She only hoped a certain groomsman didn't catch it.
"You mean so Tom can catch it," Debbie said with a grin.
Uh, yeah. That certain groomsman. He had been the reason she, for the first time ever, had almost involved herself in a catfight over a bunch of flowers.
Reese's friend Tom had a reputation as the most successful garter-catcher of his generation. In ancient times, epic poems would have been written about his triumphs in the garter wars.
He was also said to be an equally talented female-catcher. And while there had been no poetry, there were definitely some over-the-top tales circulating about his sexual prowess. Her older sisterdivorced and angry had long called him "the man whore." But Bonnie had only half believed the rumors.
She'd had a crush on him. He'd been every teenage girl's fantasythe flirtatious older guy who'd teased her mercilessly. Their paths hadn't crossed in a few years, and she'd wondered if he was still as handsome and cocky as ever.
She'd found out at last night's rehearsal. Oh, yeah. Still handsome. Still single. Still cocky.
Still treating her like she was a kid.
That had bothered her. Then, after Debbie's comment, it had really bothered her.
God, did everyone in the family think that just because she cared about the environment and the needy, she didn't have a libido? Was she doomed to be Bon-nie-the-nice-Campbell-girl forever? To always be Bonnie-the-peacemaker, Bonnie-the-bleeding-heart? Just because she'd carved out a place in her huge family by filling that role throughout her childhood didn't mean she hadn't grown up and have a woman's desires.
Okay, maybe she hadn't lived her adult life in a way that would change any opinions. She'd been busy with school, work and volunteering and hadn't had time for any long-term romantic entanglements. She'd never brought a man around to meet the family, never been engaged, never lived with anyone. As far as her family Debbieknew, she could still be a virgin.
She wasn't, though. Her first lover had been a long-haired guitarist she'd met in college. He'd been a crusader for the legalization of marijuana, for medicinal purposes, he'd said.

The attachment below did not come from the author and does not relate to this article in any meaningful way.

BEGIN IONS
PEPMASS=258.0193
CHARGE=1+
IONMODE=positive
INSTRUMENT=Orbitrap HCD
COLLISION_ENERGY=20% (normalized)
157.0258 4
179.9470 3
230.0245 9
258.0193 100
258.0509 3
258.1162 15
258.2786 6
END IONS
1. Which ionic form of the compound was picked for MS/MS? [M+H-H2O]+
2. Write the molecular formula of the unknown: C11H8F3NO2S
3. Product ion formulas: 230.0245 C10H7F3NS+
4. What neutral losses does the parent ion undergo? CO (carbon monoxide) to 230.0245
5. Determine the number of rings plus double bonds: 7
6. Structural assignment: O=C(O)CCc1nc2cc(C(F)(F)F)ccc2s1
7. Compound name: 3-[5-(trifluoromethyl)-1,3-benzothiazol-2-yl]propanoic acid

Uh sure. They'd broken up after his third drug bust.
Since then, she'd had a four-month-long relationship with a grad student, before he left to join the Peace Corps. And something resembling a one-night stand.
Pathetic. But she hadn't really thought about how pathetic until Debbie's virgin crack.
That's why she'd thought of Tom. Sexy Tom. Tom who knew women, loved women, worshipped women, made pleasuring women his life's missionor so "they" said.
Maybe he wasn't the dog everyone made him out to bethe stories might have come out of spite or jealousy. But if they were true, well, there were worse people to break a sexual dry spell with than one who was so interested in sex! Maybe the best way to shed her good-girl image was to have sex with a very bad boy.
Either way, getting a little closer to Tom hadn't seemed like such a bad idea. But after he'd done everything but give her noogies on her head last night, she'd realized she had to do something to make him see her as the adult she was now, not his friend's kid sister.
Which brought her to the bouquet. Whoever caught it would have some sexy fun, and share a dance, with whoever caught the garter. If he had to slide a bit of lace all the way up her thigh and couldn't see she had a woman's long legs and a woman's curves, he never would.
He never will.
Because she'd blown it. No bouquet. No sexy garter moment for her, just for the stacked blonde. No wedding night fling just to remind herself she was a sensual woman with normal wants, despite what her family, especially her snide little sister, might think.